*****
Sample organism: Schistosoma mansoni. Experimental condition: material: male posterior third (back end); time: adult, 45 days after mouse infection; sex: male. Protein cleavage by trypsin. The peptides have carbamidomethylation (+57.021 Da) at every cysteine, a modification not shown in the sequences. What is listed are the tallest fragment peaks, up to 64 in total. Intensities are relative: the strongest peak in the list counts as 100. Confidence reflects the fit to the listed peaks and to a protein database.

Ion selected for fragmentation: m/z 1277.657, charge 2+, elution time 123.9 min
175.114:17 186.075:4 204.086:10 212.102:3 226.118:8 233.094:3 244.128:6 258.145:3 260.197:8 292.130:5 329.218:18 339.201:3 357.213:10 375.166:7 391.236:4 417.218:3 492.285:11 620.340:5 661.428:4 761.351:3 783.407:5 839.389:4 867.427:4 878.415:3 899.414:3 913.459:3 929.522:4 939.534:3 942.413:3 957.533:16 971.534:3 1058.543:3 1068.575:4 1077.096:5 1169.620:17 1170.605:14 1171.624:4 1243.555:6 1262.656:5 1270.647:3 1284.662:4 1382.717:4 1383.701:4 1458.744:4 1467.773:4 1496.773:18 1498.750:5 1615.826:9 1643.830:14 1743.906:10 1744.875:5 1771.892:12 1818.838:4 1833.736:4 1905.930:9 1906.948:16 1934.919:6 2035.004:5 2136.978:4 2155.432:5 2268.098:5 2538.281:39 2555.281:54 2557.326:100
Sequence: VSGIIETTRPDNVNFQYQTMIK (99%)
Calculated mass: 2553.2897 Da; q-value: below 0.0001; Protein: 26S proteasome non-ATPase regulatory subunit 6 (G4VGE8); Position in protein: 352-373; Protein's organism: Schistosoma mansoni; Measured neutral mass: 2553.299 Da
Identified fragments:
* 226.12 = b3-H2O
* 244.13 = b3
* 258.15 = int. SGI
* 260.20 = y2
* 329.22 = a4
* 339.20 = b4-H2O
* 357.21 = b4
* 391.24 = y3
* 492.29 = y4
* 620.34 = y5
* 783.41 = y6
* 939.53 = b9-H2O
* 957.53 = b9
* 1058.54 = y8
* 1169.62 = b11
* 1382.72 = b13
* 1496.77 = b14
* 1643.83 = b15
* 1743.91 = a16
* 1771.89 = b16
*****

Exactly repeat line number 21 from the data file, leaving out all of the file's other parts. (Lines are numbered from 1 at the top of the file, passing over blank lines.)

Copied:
* 1169.62 = b11